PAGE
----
John Prine, a great storyteller through his songs, knew rural America

Prine was a superb storyteller: evocative, somber, silly, thoughtful and surprising. He was a songwriter for the ages, and he had a true understanding of rural America.

John Prine, who died Tuesday night of COVID-19, was a songwriter for the ages and for our times. He knew rural America. The only full stanza in The New York Times’ obituary was from “Paradise:

The coal company came with the world’s largest shovel
And they tortured the timber and stripped all the land
Well, they dug for their coal ’til the land was forsaken
Then they wrote it all down as the progress of man

For many people in America’s coalfields, that said it all.

Prine, a Chicago native, wrote it about a town in “Western Kentucky, where my parents were born,” one of his hundreds of plain but unusual lines. 

But that was the genesis of the story he wanted to tell, and Prine was a superb storyteller: evocative, somber, silly, thoughtful and surprising. His “ingenious lyrics to songs by turns poignant, angry and comic made him a favorite of Bob Dylan, Kris Kristofferson and others,” William Grimes writes for the Times. Kristofferson and Steve Goodman were the magic slippers of what Prine called his “Cinderella story” of becoming a performer, retold by Adrew Reuter in Billboard.

John Prine in the album cover photo for his 1971 debut album that included “Paradise.”

(In an email Wednesday morning to Prine fans, his wife, Fiona Whelan Prine, wrote, “In lieu of flowers or gifts at this time we would ask that a donation be made to one of the following non profits:“)

Prine “wrote rich, plain-spoken songs that chronicled the struggles and stories of everyday working people and changed the face of modern American roots music,” Stephen L. Betts and Patrick Doyle write for Rolling Stone. “Prine helped shape the Americana genre that has gained popularity in recent years,” and “explored a wide variety of musical styles, from hard country to rockabilly to bluegrass; he liked to say that he tried to live in a space somewhere between his heroes Johnny Cash and Dylan.” He said his “songwriting hero” was Gordon Lightfoot.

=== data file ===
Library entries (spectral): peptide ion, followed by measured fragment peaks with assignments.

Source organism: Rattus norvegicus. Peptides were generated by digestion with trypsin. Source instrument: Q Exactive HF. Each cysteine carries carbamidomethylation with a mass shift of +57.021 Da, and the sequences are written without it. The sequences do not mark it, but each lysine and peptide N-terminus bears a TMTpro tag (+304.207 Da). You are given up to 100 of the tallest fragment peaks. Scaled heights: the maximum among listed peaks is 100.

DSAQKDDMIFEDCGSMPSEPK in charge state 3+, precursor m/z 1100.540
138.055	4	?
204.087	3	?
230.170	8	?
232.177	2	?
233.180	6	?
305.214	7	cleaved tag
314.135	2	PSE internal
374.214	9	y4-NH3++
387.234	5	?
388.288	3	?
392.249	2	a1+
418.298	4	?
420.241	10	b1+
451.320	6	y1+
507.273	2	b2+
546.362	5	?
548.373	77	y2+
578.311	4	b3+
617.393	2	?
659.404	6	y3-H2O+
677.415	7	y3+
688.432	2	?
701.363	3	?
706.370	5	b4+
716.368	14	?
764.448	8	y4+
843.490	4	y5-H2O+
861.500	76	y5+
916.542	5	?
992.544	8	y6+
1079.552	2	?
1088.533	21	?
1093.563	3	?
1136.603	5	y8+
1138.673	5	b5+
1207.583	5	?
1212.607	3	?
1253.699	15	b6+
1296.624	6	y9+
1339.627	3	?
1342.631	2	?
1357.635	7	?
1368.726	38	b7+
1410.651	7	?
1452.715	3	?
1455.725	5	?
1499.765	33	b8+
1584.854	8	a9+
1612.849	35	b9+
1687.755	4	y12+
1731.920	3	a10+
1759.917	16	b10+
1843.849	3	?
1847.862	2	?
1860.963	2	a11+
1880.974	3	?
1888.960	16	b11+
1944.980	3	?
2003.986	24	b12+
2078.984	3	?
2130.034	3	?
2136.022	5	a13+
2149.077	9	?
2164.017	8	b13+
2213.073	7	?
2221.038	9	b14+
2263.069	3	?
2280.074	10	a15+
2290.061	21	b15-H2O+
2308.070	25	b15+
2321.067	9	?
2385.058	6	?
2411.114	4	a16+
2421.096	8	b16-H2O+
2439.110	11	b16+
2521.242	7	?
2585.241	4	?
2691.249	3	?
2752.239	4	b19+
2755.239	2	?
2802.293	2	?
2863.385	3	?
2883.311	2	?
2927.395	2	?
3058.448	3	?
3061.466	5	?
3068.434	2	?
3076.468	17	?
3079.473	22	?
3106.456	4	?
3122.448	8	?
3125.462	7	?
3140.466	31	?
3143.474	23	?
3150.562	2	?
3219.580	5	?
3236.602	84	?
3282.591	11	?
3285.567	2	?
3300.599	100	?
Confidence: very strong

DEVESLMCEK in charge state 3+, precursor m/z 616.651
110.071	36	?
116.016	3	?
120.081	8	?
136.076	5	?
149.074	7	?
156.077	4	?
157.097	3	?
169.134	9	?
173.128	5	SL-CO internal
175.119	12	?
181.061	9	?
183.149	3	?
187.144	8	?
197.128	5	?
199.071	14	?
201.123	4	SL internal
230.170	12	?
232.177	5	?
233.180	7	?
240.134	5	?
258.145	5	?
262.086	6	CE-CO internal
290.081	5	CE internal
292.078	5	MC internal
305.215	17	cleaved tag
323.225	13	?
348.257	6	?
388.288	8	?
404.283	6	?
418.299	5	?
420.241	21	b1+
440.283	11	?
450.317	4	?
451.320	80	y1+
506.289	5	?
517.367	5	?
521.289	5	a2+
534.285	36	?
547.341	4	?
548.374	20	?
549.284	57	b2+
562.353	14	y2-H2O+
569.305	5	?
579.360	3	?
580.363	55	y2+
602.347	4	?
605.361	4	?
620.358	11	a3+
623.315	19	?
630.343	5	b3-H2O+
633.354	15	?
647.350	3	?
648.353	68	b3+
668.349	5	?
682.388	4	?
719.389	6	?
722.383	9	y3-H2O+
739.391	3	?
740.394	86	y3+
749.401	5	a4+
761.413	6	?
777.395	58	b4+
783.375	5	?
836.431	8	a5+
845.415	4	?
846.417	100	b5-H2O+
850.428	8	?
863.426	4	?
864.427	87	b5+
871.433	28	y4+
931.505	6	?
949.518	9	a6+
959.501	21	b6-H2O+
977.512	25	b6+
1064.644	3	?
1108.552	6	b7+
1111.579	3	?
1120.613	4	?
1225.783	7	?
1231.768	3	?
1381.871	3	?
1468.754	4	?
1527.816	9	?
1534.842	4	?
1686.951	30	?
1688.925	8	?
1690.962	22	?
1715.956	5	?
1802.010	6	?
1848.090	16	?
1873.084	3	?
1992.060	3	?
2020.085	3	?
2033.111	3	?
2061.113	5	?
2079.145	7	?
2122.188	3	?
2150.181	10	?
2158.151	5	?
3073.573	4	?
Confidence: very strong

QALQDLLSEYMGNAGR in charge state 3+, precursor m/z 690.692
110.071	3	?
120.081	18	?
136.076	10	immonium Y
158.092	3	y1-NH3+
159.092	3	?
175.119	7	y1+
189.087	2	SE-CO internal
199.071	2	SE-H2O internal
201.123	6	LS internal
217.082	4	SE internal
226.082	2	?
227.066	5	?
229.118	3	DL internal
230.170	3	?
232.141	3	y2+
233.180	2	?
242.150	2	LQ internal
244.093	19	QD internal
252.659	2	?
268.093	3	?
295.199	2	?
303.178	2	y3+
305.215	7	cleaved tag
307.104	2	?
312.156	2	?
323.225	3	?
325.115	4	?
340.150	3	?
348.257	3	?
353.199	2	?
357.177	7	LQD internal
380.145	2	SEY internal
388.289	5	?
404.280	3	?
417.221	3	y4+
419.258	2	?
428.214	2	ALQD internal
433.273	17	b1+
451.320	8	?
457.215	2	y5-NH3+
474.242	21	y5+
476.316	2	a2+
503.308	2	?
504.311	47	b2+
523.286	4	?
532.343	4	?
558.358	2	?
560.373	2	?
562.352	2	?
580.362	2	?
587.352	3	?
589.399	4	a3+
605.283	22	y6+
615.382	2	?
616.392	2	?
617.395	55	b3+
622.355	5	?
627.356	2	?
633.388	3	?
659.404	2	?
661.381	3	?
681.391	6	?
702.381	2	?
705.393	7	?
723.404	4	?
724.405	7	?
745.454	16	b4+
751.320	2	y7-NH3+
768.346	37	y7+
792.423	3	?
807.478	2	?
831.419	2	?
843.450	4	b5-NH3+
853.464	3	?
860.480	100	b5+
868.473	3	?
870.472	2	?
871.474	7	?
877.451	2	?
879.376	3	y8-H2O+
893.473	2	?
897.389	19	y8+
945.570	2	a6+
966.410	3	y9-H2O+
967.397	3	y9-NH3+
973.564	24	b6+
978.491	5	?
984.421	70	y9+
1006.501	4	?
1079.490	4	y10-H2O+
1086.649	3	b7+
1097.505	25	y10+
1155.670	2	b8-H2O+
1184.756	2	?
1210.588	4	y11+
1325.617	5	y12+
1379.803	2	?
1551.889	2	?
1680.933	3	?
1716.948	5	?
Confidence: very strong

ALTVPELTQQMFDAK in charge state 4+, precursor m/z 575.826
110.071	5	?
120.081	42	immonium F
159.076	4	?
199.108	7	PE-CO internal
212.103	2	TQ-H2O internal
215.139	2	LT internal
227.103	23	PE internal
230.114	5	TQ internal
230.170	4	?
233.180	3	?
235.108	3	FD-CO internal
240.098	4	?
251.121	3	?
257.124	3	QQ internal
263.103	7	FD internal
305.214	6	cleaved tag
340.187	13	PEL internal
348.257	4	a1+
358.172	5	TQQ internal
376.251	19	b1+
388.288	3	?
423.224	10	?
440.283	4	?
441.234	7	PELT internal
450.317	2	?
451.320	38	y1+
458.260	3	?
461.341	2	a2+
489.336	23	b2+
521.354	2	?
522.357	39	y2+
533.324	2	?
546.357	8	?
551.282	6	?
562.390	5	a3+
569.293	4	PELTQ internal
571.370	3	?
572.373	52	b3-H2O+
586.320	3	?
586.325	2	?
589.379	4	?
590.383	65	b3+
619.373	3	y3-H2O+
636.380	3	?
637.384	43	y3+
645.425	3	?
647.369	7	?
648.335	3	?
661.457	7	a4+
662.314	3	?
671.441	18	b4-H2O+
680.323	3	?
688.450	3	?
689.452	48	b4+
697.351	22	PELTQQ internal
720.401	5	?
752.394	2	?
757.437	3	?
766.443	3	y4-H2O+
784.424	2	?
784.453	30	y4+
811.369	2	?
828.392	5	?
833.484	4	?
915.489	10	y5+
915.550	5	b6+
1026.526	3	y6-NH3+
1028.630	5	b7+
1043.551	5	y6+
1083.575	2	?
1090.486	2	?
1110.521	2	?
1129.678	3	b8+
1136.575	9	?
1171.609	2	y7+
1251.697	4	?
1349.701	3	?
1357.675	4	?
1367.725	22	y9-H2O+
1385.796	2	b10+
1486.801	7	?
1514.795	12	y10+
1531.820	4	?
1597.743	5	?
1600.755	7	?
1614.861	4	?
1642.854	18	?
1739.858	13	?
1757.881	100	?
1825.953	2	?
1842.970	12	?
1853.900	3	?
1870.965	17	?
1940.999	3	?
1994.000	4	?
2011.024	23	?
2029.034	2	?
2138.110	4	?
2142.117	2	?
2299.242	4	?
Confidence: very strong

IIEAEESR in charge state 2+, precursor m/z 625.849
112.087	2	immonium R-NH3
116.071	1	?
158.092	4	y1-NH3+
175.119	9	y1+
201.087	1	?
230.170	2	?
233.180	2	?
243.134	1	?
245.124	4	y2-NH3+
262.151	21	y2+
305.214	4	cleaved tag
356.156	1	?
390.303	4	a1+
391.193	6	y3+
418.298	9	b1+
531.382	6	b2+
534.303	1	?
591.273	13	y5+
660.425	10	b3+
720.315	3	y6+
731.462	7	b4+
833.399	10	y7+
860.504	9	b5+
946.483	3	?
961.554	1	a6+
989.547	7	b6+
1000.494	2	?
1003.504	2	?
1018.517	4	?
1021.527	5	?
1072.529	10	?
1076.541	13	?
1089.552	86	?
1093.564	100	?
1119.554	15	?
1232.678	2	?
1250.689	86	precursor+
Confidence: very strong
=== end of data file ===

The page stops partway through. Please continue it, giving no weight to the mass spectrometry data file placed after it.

Prine was “known for his ability to mine seemingly ordinary experiences — he wrote many of his classics as a mailman in Maywood, Illinois — for revelatory songs that covered the full spectrum of the human experience,” Betts and Doyle write, in a story worth reading. They quote Bonnie Raitt, who sang “Angel from Montgomery” into the American canon: “The combination of being that tender and that wise and that astute, mixed with his homespun sense of humor — it probably the closest thing for those of us that didn’t get the blessing of seeing Mark Twain in person.”

“He sang his conversational lyrics in a voice roughened by a hard-luck life, particularly after throat cancer left him with a disfigured jaw,” writes Michael Warren of The Associated Press, in a story well-sprinkled with Prine stanzas.

But his last album, “The Tree of Forgiveness,” was his biggest hit, and early this year he won another Grammy award, for lifetime achievement. Warren’s piece ends with a stanza from Prine’s “When I Get to Heaven,” which you can see and hear him perform on the “House of Strombo” show in 2018, with Gordon Lightfoot in the audience:

When I get to heaven, I’m gonna shake God’s hand
Thank him for more blessings than one man can stand
Then I’m gonna get a guitar and start a rock-n-roll band
Check into a swell hotel; ain’t the afterlife grand?

(The Rural Blog is published by the Institute for Rural Journalism and Community Issues, based at the University of Kentucky.)

John Prine, a great storyteller through his songs, knew rural America

Al Cross

Al Cross is a professor in the University of Kentucky School of Journalism and Media and director of its Institute for Rural Journalism and Community Issues. His opinions are his own, not UK’s. He was the longest-serving political writer for the Louisville Courier Journal (1989-2004) and national president of the Society of Professional Journalists in 2001-02. You can find him on Twitter at @ruralj.

This column first ran in the Northern Kentucky Tribune.